25 Years (and a bit) of the Porsche Boxster
Ok, confession time: 2021 was the actual 25th anniversary of the iconic Porsche Boxster but we were a bit busy relaunching Great Driving Days after the pandemic so it sort of passed us by. So it's a belated Happy Birthday to the car that - probably - saved Porsche.
We added a Boxster to our classic car hire fleet in 2020. Lets celebrate by exploring how the Boxster came about, why it succeeded and why you want to drive one.
How it Happened
From the late 1970s Porsche had been beavering away trying to solve one simple problem: how to survive beyond the 911. Desirable and distinctive as the definitive rear-engined sports car might have been, it meant Porsche was a one-model business with all of its bets placed on one car.
The firm's solution was to push upmarket and downmarket, launching the 928 GT and the 924 coupe. These cars were good, really good, but they didn't deliver what Porsche needed, which was sales volumes and profit. So the 928 was pushed further upmarket and the 924 became the more expensive and more powerful 944.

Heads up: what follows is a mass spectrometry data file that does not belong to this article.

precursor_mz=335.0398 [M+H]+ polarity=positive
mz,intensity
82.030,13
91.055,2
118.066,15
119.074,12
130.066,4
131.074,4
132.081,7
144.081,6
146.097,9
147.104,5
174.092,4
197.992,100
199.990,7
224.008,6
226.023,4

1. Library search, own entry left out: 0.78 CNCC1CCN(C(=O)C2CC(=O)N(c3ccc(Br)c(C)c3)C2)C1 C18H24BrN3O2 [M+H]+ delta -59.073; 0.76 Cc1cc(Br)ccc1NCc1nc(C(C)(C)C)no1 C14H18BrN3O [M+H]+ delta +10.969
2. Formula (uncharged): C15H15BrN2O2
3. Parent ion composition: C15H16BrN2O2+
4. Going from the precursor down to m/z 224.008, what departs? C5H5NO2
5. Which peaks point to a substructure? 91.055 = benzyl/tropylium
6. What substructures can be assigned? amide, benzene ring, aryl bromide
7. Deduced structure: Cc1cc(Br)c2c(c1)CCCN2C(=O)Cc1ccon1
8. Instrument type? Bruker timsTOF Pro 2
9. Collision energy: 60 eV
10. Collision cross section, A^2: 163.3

The problem with both cars is that they didn't really follow Porsche DNA. Buyers expected something different and unusual from Porsche: two conventional front engine, rear drive sports cars didn't deliver.
So by the 1990s Porsche faced a problem. Its efforts to diversify beyond the 911 hadn't really worked and those models were beginning to look long in the tooth. Added to which the 911, the car that was meant to dwindle and die, was more popular than ever. Porsche needed new models with a new direction if it was really to build on the 911 legacy.
Step forward the Mazda MX5. The diminutive, inexpensive MX5 proved that there was a previously un-tapped market for proper two seater, drop top sports cars. It gave Porsche an idea.
Armed with a brief to build a Porsche MX5 the designers started by looking back at an icon from the firm's history, the gorgeous 550 Spyder of the mid 1950s. Borrowing the styling and mid engine layout of that lightweight car, the Boxster's lines began to take shape.
The Boxster was conceived to be an upmarket sports car but one that would be inexpensive by Porsche standards. This was a new model for people who might have previously thought they either couldn't afford a Porsche or didn't want the hyper-performance of the classic 911.
Why it Succeeded